Tens of thousands of Americans protested at 1,600 Walmart stores across the country on November 28, Black Friday, and called on the company to pay associates a minimum of $15 an hour and provide full-time work. The broad group says the country’s largest employer and the Waltons—Walmart’s majority owners—are abusing their power and hurting American families by allowing Walmart to violate workers’ rights. While the majority of Walmart workers are paid less than $25,000 a year, Walmart brings in more than $16 billion in annual profits; and the Walton family has built up nearly $150 billion in wealth.
With protests already underway, Walmart workers—members of OUR Walmart—are continuing a nationwide strike protesting the company’s illegal retaliation against associates who speak out for better jobs.
In Phoenix, Sandra Sok walked off the job Wednesday for the first time and said: “Many of us are living in deep poverty and going hungry because the Waltons won’t pay us a fair wage. When my coworkers speak out about these issues, the company tries to silence us. For all of my brothers and sisters who have experienced illegal threats, I am on strike.” Sandy is paid only $400 every two weeks and has worked at Walmart for nine years.
Reports from protests around the country include:
· Los Angeles: Walmart workers, on strike to protest Walmart’s retaliation, and community members carried out a 24-hour fast outside a Walmart store in protest of the hunger that Walmart and the Waltons are forcing onto many of their families.
· Washington, DC: A live band played to support striking workers outside the District’s new Walmart, where a group of workers held a sit-down strike on Wednesday. This is the first time that workers at the new store in Washington and in neighboring Virginia went on strike.
· Albuquerque: A group of “Raging Grannies” sang to show their solidarity with workers.
· Denver: Santa Claus, his elves, Walmart workers, and hundreds of community supporters delivered a bag of coal to Walmart.
· North Bergen, New Jersey: Members of the clergy delivered a symbolic food bin to the store while chanting “dignity, not charity.”
Photos from all of the actions can be found here.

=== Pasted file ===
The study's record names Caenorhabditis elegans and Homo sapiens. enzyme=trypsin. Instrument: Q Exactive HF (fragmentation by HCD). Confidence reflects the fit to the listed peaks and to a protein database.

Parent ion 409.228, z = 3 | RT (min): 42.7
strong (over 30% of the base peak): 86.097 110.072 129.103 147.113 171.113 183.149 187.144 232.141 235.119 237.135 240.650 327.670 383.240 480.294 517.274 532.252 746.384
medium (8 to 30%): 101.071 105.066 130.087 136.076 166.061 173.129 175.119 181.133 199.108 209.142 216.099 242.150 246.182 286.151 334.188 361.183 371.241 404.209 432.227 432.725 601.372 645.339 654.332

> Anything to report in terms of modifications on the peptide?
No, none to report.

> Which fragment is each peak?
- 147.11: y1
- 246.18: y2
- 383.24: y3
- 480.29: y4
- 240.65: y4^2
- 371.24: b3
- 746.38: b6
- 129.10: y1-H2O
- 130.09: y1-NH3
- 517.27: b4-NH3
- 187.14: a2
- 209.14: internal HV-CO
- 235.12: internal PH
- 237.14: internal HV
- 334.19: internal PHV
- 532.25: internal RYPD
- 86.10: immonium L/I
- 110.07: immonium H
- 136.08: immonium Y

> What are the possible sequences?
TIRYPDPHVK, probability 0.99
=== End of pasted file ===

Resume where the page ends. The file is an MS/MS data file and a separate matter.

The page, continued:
Walmart workers started walking off the job last Wednesday in cities nationwide. Inspired by workers in Los Angeles who held the first-ever sit down strike in company history, associates in Washington, DC held a sit-down strike at the new store on H Street. Workers in Washington, DC and Virginia went on strike for the first time and were joined by workers who walked off the job in cities and towns nationwide.
Growing pressure on the company to raise pay and provide full-time work comes as an increasing number of Americans and Walmart workers point to OUR Walmart as making significant changes at the country’s largest retailer. Since last Black Friday, the company committed to raise wages for its lowest paid workers, rolled out a new scheduling system that allows workers to sign up for open shifts and improved protections for pregnant workers in response to public calls from OUR Walmart. Workers at more than 2,200 Walmart stores nationwide have signed a petition calling on Walmart and the Waltons to publicly commit to paying $15 an hour and providing consistent, full-time hours.
The Walton family, which controls the Walmart empire, is the richest family in the U.S.—with the wealth of 43% of American families combined. While many Walmart workers are unable to feed and clothe their families, the Walton family takes in $8.6 million a day in Walmart dividends alone to build on its $150 billion in wealth.
Walmart workers began speaking out last week about the severe hunger issues that too many of them are facing because they can’t afford groceries. A group of workers started sharing their stories on Walmart Hunger Games Tumblr after reading about their co-workers’ struggles in a new analysis about Walmart’s role in reinforcing the hunger crisis in America.
For the past three years, Walmart workers have been raising concerns about persistent understaffing at stores and its impact on wasted food, un-stocked shelves, long check-out lines and lower sales, noting that better jobs at Walmart will improve customers’ shopping experience and strengthen the company’s bottom line. The company has reported losing up to $3 billion a year because its shelves go un-stocked. Consumers, analysts, shoppers and workers say that by improving jobs, Walmart can mend its reputation with shoppers, grow the business and help workers support their families.